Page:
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Guerin v. Cassidy

New Jersey Superior Court, Chancery Division

Decided: December 20, 1955.


Haneman, J.s.c.


[38 NJSuper Page 457]

The plaintiff herein seeks instructions concerning the last will and testament of Rose M. Gallagher, deceased, and a judgment against defendant Cassidy for an alleged debt due the estate of Rose M. Gallagher from the defendant Cassidy.

The facts and conclusions in connection herewith are as follows: On August 11, 1953 Rose M. Gallagher, then 89 years of age, died a resident of Atlantic County, leaving a last will and testament, which was duly admitted to probate by the surrogate of said county. The said will provided, inter alia , as follows:

"Fifth: I give and bequeath to the Holy Cross Cemetery Company the sum of Five Hundred Dollars ($500.00) free of tax, for the perpetual maintenance and care of my grave."

The deceased did not own a burial plot in the designated cemetery at the time of her death.

[38 NJSuper Page 458]

For some time prior to her death Rose M. Gallagher, a member of the Roman Catholic Church, had resided with the defendant Cassidy, who took charge of her funeral before the discovery of her will. Interment was made in the Laurel Memorial Park Cemetery in Atlantic County, New Jersey, a non-sectarian cemetery maintaining a perpetual care fund, in the presence of priests of the Roman Catholic Church, who blessed the grave at the time of burial. Holy Cross Cemetery is a cemetery located in Philadelphia, Pennsylvania, consecrated for the burial of members of the Roman Catholic faith alone. At the time of the burial of Rose M. Gallagher there was no similarly consecrated cemetery in Atlantic County. Burials had been made of Roman Catholics prior to and at the time of the burial of this decedent at Laurel Memorial Park in a similar manner, which burials were permitted by the ecclesiastical law of the Roman Catholic Church.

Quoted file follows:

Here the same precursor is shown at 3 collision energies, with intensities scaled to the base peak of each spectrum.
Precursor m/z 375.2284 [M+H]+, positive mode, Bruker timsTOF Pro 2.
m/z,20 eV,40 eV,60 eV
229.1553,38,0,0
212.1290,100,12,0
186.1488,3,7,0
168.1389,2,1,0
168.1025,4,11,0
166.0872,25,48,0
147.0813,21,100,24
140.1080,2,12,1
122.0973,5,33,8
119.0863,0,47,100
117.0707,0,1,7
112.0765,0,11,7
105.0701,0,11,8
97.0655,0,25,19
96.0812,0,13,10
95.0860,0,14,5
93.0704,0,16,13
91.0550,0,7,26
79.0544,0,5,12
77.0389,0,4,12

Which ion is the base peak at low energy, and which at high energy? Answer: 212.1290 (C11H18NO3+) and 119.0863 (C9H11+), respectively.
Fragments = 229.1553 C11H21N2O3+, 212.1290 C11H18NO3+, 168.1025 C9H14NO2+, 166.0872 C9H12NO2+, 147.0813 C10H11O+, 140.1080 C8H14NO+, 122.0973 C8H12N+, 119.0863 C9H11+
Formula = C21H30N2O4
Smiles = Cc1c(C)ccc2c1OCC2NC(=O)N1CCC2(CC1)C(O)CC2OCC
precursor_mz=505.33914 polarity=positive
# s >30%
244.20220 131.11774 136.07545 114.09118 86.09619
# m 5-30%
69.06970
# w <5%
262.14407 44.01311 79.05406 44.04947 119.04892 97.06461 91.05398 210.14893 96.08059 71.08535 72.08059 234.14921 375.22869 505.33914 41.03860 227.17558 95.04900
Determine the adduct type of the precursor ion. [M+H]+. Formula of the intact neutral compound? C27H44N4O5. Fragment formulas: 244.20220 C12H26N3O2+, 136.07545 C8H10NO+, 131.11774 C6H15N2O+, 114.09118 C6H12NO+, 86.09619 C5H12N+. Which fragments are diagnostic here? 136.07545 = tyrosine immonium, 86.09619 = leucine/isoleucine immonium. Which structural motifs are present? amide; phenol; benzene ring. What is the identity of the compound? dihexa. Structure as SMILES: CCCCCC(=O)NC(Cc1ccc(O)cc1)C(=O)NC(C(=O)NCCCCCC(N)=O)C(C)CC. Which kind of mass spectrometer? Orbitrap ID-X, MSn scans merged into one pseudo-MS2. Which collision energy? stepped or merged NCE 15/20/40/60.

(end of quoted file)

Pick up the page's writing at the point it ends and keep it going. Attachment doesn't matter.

The total estate, absent the claim against the defendant Cassidy, hereafter referred to, amounted to approximately $5,000. The plaintiff here desires instructions as to whether the body of the deceased should be reburied in the Holy Cross Cemetery. The cost of disinterment, acquisition of a burial lot, and reburial would amount to approximately $650.

It is to be noted that the original burial did not violate any ecclesiastical law of the Roman Catholic Church. The ground was considered hallowed and consecrated ground at the time of the burial because of the blessing of the priest in attendance. Although it must be recognized that the wishes or directions of a deceased as to his interment are entitled to respectful consideration and are allowed great weight, such directions, even though contained in a will, are not considered testamentary in nature, since there is no property right in a dead body, in the ordinary sense. After interment, a body is in the custody of the law and removal is subject to the jurisdiction of this court. Such power, however, should not be exercised unless it be clearly shown that good cause and urgent necessity for such action exists

[38 NJSuper Page 459]

Fidelity Union Trust Co. v. Heller , 16 N.J. Super. 285 (Ch. Div. 1951); Friedman v. Gomel Chesed Hebrew Cemetery Assn. , 22 N.J. Super. 544 (Ch. Div. 1952).

In the light of the fact that the deceased is already buried in ground which, according to the ecclesiastical law and doctrinaire of her church, is consecrated and hallowed, and the cost incident to the removal to another cemetery would be excessive when compared with the size of the estate, there appears to be no good cause or urgent necessity to direct such removal. The executor is therefore directed not to so remove.

The bequest of $500 to Holy Cross Cemetery was made upon the contemplation of interment in that cemetery, and for the perpetual maintenance and care of the deceased's grave therein. The bequest must therefore fail and the executor is directed not to make such payment.

Subsequent to the death of Rose M. Gallagher the executor discovered the following paper writing in her safe deposit box at the Philadelphia Saving Fund Society, Philadelphia, Pennsylvania, which plaintiff offered as an exhibit: